The new Individual Coverage Health Reimbursement Arrangement (ICHRA) helps small businesses handle health insurance.
The new Individual Coverage Health Reimbursement Arrangement (ICHRA) helps small businesses handle health insurance. Pixabay

As of May 2, more than 27 million people have lost their employer-sponsored health insurance, estimates an analysis from the Kaiser Family Foundation. Even before COVID-19 turned everything upside down, however, small and mid-sized businesses have struggled to afford comprehensive health insurance for their employees. Offering coverage post-pandemic will be even more challenging -- and all the more necessary. Luckily, there's a new option, the Individual Coverage Health Reimbursement Arrangement (ICHRA). While not perfect, it's a potentially more affordable and flexible way to provide your people with medical and health care benefits.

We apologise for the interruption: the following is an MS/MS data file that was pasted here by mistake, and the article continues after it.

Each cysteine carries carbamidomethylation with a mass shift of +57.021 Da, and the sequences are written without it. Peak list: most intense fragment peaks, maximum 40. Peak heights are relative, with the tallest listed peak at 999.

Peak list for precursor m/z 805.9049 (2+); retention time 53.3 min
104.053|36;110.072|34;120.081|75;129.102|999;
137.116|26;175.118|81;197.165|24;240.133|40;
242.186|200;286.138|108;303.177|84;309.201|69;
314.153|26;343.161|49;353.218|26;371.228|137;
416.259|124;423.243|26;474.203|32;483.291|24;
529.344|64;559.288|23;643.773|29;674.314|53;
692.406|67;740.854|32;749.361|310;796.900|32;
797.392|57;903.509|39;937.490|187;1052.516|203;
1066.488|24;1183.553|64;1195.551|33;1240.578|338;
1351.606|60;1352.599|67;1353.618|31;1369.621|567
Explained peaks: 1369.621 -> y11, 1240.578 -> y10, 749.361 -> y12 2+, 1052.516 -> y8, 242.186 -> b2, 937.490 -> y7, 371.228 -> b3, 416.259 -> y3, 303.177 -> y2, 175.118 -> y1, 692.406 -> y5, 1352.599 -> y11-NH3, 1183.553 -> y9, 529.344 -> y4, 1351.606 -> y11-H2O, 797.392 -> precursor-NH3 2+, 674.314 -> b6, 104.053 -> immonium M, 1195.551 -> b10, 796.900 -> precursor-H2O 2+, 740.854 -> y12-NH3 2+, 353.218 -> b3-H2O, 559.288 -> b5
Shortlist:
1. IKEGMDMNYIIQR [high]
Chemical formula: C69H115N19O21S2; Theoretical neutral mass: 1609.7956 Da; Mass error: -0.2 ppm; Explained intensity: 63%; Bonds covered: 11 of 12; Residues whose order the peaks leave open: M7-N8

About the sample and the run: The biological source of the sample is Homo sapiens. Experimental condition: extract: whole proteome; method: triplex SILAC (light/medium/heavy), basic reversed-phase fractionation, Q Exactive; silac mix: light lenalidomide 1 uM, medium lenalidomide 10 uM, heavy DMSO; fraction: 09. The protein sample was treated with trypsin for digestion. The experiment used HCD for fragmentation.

A Looming Coverage Crisis

While the Kaiser report didn't detail employers by size, with more than half of the workforce employed by firms with fewer than 500 employees, it's fair to say a large portion of people who've lost their insurance had worked at small and mid-sized companies. "COVID-19 is showing just how dependent this country is on employer-sponsored health insurance and why that may not be sustainable," says John Barkett, senior director of Policy Affairs at Willis Towers Watson, a risk management advisory company/insurance brokerage.

Well before the pandemic, small- and mid-size companies had a serious lack of options when it comes to providing health insurance, Barkett explains. Group health plans, for example, are extremely expensive for small companies to administer and sustain. It looks as if COVID-19 has only exacerbated the problem: Health insurers are anticipating a flurry of claims from not only COVID patients, but from the backlog of patients who are finally getting treatment and surgeries for other conditions that had been delayed. A recent analysis from Covered California estimates that health insurance premiums could rise as much as 40% next year.

Enter the ICHRA